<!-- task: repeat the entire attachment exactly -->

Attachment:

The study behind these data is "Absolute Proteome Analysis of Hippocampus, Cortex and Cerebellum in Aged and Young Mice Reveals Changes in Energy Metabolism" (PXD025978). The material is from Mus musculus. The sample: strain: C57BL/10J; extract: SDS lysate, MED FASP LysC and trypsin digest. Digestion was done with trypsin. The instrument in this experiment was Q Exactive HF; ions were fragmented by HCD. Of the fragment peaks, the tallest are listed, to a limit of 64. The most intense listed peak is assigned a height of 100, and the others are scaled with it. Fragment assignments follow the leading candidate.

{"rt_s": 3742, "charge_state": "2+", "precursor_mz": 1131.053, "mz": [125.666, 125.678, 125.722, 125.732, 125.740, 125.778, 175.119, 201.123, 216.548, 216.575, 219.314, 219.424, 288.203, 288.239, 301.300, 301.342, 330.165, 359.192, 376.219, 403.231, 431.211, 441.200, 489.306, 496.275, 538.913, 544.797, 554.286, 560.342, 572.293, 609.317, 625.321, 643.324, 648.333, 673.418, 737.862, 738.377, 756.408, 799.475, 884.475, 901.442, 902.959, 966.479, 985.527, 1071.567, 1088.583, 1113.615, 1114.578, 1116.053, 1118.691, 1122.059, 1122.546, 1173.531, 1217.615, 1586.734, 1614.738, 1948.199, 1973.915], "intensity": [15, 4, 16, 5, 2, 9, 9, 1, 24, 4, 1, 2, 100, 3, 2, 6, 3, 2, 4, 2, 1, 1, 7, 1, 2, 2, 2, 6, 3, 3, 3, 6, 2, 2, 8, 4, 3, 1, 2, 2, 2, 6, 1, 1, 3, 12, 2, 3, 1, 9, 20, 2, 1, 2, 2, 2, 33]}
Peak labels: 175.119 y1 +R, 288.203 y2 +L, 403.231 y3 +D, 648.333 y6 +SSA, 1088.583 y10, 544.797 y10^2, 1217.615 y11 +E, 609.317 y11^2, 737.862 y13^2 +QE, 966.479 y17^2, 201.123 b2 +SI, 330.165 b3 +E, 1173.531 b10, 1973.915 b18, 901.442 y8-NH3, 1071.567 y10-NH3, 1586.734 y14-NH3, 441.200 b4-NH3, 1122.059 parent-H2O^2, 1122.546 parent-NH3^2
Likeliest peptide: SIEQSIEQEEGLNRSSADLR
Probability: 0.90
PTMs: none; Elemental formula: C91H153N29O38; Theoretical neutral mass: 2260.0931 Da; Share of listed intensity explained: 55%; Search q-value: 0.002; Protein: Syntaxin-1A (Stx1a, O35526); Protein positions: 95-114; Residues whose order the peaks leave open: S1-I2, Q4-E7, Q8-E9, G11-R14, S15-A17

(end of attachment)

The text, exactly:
The study behind these data is "Absolute Proteome Analysis of Hippocampus, Cortex and Cerebellum in Aged and Young Mice Reveals Changes in Energy Metabolism" (PXD025978). The material is from Mus musculus. The sample: strain: C57BL/10J; extract: SDS lysate, MED FASP LysC and trypsin digest. Digestion was done with trypsin. The instrument in this experiment was Q Exactive HF; ions were fragmented by HCD. Of the fragment peaks, the tallest are listed, to a limit of 64. The most intense listed peak is assigned a height of 100, and the others are scaled with it. Fragment assignments follow the leading candidate.

{"rt_s": 3742, "charge_state": "2+", "precursor_mz": 1131.053, "mz": [125.666, 125.678, 125.722, 125.732, 125.740, 125.778, 175.119, 201.123, 216.548, 216.575, 219.314, 219.424, 288.203, 288.239, 301.300, 301.342, 330.165, 359.192, 376.219, 403.231, 431.211, 441.200, 489.306, 496.275, 538.913, 544.797, 554.286, 560.342, 572.293, 609.317, 625.321, 643.324, 648.333, 673.418, 737.862, 738.377, 756.408, 799.475, 884.475, 901.442, 902.959, 966.479, 985.527, 1071.567, 1088.583, 1113.615, 1114.578, 1116.053, 1118.691, 1122.059, 1122.546, 1173.531, 1217.615, 1586.734, 1614.738, 1948.199, 1973.915], "intensity": [15, 4, 16, 5, 2, 9, 9, 1, 24, 4, 1, 2, 100, 3, 2, 6, 3, 2, 4, 2, 1, 1, 7, 1, 2, 2, 2, 6, 3, 3, 3, 6, 2, 2, 8, 4, 3, 1, 2, 2, 2, 6, 1, 1, 3, 12, 2, 3, 1, 9, 20, 2, 1, 2, 2, 2, 33]}
Peak labels: 175.119 y1 +R, 288.203 y2 +L, 403.231 y3 +D, 648.333 y6 +SSA, 1088.583 y10, 544.797 y10^2, 1217.615 y11 +E, 609.317 y11^2, 737.862 y13^2 +QE, 966.479 y17^2, 201.123 b2 +SI, 330.165 b3 +E, 1173.531 b10, 1973.915 b18, 901.442 y8-NH3, 1071.567 y10-NH3, 1586.734 y14-NH3, 441.200 b4-NH3, 1122.059 parent-H2O^2, 1122.546 parent-NH3^2
Likeliest peptide: SIEQSIEQEEGLNRSSADLR
Probability: 0.90
PTMs: none; Elemental formula: C91H153N29O38; Theoretical neutral mass: 2260.0931 Da; Share of listed intensity explained: 55%; Search q-value: 0.002; Protein: Syntaxin-1A (Stx1a, O35526); Protein positions: 95-114; Residues whose order the peaks leave open: S1-I2, Q4-E7, Q8-E9, G11-R14, S15-A17